In many of my mid and senior leadership interactions, I have repeatedly come across this question about when to manage closely and when to manage from distance? Well, in my opinion the answer is — it depends on the situation and your leadership style.
All leaders encounter different situations and challenges on a regular basis. Each situation provides us an opportunity to offer a relevant solution and at times even if situation is similar, there will be a need to come up with a creative or alternate solution. The basic point to understand here is what’s at hand and how serious or critical is it? Let’s take an example to understand this better.
Mr.B is a Production manager at an inverter battery manufacturing unit in Gurgaon. His company has another production unit near Pune, and they are a reputed brand. The company has 60% market share in Maharashtra and Northern region, and this is possible due to an efficient supply chain and a reliable customer service. In his regular routine Mr.B would manage his production schedule in a very organized way and make sure steady supply to its network. We can say that he would manage his day-to-day work by working with his team, delegating work and reviewing it periodically. In a way, he is allowing his team to manage the operations and make sure that he provides enough monitoring and reviews so that his production plan is met with.
At the Pune factory, one fine day workers decide to go on strike and this has led to production being affected. While the management is trying to discuss and resolve the issue with workers, it sees that this is causing production delays, while there is a steady demand. They decide to increase production at Gurgaon facility managed by Mr.B. This is a new situation for Mr.B and it requires him and his team to rejig some of their activities to ensure they raise production capacity, acquire additional materials and add more workforce to deliver the production numbers. In a situation of this kind, Mr. B may have to manage this situation very closely. For some areas he may also decide to monitor preparedness by the hour. He will be required to have frequent meetings with his team, in many cases he would be the only person deciding, and team will be only implementing. This would continue till the time the production levels matches corresponding demand or till the Pune factory production is resumed. If you notice in this example, Mr.B switched his management style according to the changed situation.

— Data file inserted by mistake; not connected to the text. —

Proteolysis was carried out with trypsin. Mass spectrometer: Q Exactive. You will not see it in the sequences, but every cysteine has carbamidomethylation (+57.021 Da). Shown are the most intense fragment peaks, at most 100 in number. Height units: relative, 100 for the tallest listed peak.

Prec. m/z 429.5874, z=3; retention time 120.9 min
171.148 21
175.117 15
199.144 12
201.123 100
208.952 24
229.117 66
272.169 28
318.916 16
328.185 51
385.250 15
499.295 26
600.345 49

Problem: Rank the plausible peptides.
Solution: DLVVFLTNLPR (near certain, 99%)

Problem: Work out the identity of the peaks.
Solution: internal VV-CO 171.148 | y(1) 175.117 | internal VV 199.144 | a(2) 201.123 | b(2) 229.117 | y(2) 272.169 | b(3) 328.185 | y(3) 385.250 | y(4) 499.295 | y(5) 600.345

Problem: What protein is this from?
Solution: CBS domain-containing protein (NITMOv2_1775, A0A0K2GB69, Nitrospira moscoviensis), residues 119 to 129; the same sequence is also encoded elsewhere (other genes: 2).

After a month of negotiation, workers and management could arrive at a resolution and Pune factory resumed operations. With this development , Mr.B is now required to plan production as per his earlier plans, and he would gradually switch back to his normal management style.
In the above situation, as you would have noticed the trigger was the strike at Pune plant. Before the crises, Mr. B was managing from distance or not micromanaging. As soon as new situation developed, and he was required to deliver more output in a shorter time span, he had to adapt a new leadership style as soon as the situation changed to ensure that their business continues and meets demands from customer.
While above was an example, it is also important to note that crises is not necessarily the only trigger. We may have positive triggers where we would have to manage closely or micromanage. Examples like Product Launch, relocating office to a newer location, change over from one IT application to other, etc… could be other instances where we may have to switch our style and choose either micro management or manage from distance as the case may be.